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Legal fee payment will settle lawsuit that prevented Portland from enforcing earthquake warning requirments

PMG PHOTO: JAIME VALDEZ - Twenty-four years ago, Rejuvenation Hardware founder Jim Kelly spent more than $1 million upgrading the company's landmark headquarters building in Southeast Portland to better withstand earthquakes. it does not meet current standard, however.The City Council is poised to approve paying $350,000 in legal fees to the attorneys who fought the earthquake warning signs on unreinforced masonry buildings.

The attorneys represent a group of URM building owners opposed to the warnings. The council repealed the required signs and other warnings in October after the attorneys obtained a preliminary injunction against their enforcement from a federal judge.

An ordinance to pay the fees is included on the consent agenda for the council meeting on Wednesday, Nov. 20. The payment will finalize the settlement.

"Based on the successful outcome of the suit, plaintiffs are entitled to their reasonable attorney's costs and fees," reads the ordinance.

URM buildings are those without structural support behind brick or other stone facades. Such buildings are considered to be at high risk of partial or full collapse in the event of an earthquake.

The owners argued the warnings would reduce the value of their buildings and violated their federal free speech and due process rights. When he issued the injunction, U.S. Magistrate Judge John Acosta indicated the owners were likely to win their lawsuit to permanently prevent the city from enforcing the requirements.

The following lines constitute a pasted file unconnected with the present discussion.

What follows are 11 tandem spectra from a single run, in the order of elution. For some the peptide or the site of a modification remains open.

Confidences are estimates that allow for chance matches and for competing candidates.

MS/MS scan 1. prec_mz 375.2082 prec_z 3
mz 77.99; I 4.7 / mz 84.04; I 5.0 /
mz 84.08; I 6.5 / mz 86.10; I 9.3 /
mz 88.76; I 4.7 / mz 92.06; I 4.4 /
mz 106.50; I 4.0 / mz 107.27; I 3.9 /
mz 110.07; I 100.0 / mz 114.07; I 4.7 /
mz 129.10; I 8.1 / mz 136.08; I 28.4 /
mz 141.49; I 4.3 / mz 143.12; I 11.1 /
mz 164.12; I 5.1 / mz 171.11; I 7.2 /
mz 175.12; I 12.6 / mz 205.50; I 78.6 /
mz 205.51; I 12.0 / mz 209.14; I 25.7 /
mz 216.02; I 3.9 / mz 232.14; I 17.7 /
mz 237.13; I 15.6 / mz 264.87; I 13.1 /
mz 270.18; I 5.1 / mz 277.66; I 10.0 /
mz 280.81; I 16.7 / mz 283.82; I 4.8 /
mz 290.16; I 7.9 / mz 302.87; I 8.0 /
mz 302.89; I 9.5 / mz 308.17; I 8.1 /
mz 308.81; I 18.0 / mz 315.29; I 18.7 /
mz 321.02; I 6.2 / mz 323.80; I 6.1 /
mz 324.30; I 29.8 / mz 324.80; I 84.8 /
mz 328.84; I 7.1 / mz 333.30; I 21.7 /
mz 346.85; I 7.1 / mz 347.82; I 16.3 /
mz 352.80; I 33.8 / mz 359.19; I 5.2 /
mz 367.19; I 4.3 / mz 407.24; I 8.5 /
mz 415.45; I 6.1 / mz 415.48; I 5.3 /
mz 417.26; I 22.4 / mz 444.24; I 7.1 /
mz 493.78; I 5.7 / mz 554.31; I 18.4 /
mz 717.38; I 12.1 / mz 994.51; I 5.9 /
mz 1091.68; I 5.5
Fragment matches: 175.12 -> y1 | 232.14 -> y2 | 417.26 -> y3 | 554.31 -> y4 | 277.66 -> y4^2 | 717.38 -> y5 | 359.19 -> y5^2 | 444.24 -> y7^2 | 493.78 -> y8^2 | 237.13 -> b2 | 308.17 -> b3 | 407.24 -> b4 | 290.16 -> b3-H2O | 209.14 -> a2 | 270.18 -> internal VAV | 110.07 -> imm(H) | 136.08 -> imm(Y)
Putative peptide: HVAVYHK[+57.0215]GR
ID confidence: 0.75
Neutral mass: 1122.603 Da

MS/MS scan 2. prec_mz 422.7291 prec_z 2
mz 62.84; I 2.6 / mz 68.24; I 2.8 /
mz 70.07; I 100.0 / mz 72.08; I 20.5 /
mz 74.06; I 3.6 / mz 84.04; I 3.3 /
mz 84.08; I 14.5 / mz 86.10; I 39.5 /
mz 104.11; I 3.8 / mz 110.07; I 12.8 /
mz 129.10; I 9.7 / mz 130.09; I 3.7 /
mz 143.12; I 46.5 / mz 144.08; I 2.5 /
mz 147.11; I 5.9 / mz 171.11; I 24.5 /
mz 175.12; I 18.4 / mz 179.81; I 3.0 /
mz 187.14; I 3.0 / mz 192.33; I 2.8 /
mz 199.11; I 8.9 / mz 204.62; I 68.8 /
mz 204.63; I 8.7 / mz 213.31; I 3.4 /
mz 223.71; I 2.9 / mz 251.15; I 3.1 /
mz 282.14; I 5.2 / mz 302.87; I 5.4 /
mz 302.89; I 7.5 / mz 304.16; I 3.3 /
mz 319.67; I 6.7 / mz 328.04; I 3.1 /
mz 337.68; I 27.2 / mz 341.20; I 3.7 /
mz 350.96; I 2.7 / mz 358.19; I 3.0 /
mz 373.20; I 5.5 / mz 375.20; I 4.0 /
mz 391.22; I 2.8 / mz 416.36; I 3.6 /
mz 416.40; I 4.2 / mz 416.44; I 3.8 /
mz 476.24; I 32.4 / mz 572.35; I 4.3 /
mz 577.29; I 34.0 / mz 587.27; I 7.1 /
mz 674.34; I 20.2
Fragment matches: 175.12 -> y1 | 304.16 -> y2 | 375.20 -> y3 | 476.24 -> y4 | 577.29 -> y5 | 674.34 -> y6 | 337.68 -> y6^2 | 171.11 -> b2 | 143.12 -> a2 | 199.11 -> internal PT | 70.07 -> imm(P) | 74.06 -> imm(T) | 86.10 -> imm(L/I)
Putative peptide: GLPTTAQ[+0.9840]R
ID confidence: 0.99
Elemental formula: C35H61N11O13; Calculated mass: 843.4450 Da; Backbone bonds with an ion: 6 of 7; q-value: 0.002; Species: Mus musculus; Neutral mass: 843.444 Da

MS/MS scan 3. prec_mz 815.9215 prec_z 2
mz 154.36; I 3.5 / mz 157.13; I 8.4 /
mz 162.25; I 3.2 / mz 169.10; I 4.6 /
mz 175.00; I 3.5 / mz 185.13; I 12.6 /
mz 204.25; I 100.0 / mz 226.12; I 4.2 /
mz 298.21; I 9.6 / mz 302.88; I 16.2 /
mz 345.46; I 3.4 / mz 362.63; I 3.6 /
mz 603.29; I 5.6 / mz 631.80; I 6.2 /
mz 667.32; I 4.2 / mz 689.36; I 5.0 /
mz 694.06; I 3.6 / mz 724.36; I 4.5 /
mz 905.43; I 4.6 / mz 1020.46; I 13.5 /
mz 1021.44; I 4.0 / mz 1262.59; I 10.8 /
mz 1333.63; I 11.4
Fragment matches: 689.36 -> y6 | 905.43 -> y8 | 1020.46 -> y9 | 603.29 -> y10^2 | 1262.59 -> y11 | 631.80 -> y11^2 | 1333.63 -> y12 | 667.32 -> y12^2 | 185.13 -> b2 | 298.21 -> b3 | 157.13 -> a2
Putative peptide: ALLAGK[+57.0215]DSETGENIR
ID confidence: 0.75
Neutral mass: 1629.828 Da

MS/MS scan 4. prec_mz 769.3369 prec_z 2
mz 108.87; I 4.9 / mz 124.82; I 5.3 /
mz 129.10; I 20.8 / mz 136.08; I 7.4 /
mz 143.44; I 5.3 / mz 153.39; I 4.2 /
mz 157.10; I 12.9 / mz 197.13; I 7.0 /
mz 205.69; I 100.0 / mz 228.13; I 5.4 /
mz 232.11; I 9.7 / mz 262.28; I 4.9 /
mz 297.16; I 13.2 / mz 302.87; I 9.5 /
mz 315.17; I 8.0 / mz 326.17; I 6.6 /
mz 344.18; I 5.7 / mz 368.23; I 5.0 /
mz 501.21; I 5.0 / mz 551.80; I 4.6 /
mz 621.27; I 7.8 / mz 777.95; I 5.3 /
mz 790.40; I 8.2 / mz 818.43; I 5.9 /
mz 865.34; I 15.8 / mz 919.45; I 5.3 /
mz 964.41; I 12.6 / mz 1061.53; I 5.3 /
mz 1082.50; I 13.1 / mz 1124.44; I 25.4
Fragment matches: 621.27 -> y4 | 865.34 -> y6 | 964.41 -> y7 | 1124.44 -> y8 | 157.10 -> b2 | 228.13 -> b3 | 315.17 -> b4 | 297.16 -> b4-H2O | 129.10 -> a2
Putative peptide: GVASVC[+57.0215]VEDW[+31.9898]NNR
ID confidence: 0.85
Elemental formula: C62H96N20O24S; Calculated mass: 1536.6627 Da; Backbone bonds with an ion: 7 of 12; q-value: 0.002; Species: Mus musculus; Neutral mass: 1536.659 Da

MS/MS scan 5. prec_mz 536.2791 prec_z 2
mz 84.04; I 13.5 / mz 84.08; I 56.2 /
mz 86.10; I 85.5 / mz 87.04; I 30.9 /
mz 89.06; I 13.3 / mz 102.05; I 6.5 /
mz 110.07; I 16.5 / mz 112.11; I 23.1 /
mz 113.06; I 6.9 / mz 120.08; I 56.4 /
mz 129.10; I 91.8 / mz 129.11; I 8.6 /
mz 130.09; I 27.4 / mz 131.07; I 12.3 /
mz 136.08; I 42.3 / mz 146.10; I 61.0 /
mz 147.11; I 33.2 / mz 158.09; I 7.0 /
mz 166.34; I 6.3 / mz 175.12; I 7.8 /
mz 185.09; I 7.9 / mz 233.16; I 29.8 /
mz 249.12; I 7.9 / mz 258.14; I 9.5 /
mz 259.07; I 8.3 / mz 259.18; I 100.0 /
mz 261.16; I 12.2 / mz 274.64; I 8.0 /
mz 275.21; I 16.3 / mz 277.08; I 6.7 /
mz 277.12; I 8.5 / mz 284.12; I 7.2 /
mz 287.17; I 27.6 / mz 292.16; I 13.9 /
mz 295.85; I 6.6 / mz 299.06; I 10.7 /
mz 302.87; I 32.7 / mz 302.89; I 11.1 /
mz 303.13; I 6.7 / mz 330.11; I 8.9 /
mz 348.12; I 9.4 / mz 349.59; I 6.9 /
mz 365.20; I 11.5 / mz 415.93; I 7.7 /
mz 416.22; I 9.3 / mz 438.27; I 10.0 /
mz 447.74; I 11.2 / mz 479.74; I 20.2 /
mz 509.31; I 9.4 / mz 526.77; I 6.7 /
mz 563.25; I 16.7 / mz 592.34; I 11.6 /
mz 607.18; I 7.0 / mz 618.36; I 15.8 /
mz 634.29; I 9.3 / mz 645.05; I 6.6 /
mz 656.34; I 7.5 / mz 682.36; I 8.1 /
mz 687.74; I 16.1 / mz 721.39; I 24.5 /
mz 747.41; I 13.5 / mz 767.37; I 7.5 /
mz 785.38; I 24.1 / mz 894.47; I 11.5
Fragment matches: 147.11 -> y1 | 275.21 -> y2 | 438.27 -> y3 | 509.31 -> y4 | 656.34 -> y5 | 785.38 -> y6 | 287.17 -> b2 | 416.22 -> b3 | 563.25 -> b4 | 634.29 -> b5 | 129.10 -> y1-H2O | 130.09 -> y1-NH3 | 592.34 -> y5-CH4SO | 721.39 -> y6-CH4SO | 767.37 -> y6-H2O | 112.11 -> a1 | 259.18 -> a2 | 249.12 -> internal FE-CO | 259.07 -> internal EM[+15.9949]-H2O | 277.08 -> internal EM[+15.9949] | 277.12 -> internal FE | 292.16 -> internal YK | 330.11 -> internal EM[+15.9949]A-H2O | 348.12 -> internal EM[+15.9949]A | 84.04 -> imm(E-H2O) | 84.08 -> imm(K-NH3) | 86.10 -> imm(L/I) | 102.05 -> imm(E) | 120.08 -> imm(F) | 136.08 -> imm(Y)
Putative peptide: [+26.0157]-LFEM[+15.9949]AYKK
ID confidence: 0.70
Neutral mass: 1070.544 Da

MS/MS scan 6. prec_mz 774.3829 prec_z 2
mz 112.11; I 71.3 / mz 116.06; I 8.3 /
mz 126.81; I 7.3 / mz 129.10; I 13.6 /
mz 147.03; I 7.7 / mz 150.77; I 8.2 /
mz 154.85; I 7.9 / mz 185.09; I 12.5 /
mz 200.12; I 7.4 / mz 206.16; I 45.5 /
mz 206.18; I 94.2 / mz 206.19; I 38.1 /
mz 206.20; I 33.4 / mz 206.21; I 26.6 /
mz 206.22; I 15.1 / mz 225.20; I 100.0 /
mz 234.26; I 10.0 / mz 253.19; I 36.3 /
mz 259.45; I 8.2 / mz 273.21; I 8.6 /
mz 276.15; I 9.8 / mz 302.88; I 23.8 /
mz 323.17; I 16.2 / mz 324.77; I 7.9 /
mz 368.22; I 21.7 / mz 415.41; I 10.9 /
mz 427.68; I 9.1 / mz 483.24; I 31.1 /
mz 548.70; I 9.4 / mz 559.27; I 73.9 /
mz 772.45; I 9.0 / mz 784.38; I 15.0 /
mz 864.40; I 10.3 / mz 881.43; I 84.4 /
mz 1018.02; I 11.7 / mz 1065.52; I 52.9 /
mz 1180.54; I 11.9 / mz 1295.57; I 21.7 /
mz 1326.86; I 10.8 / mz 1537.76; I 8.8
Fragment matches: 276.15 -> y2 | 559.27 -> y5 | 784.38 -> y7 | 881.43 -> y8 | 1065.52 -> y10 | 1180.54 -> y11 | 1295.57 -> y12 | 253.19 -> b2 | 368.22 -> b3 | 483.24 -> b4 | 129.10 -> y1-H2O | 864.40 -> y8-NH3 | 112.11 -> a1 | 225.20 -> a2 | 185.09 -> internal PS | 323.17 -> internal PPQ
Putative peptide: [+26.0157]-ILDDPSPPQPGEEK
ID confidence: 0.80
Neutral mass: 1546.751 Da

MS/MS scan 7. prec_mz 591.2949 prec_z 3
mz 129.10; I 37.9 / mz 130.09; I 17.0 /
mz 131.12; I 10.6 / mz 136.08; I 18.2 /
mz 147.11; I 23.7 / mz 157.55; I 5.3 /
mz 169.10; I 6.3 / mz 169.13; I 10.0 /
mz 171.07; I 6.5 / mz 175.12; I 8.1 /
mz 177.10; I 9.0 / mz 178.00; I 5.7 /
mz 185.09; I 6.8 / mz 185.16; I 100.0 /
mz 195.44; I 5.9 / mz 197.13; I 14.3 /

When the council repealed the requirement, it also passed a new plan to form a committee to deal with the nearly 2,000 unreinforced masonry buildings in the city. The Bureau of Emergency Management hope its new proposal will lead to an incentive program that will sweeten the pot enough to convince building owners to fork out the money to retrofit their buildings.

The council vote was 4-0. Mayor Ted Wheeler was not present.

A total of 70 people applied to be on the committee. Their work group meetings will be open to the public and five owners of unreinforced masonry buildings are on the work group.

The bureau is expected to provide quarterly updates throughout their process.

"We are very pleased and look forward to a better process that is inclusive of the owners of these buildings as opposed to just city staff and those in the retrofit business," said John DiLorenzo, a Portland attorney representing local building owners, who had previously obtained an injunction in federal court preventing the city from enforcing the requirements.

You can read the ordinance at

You can read a previous Portland Tribune story on the issue here.

KOIN 6 News is a news partner of the Portland Tribune and contributed to this story.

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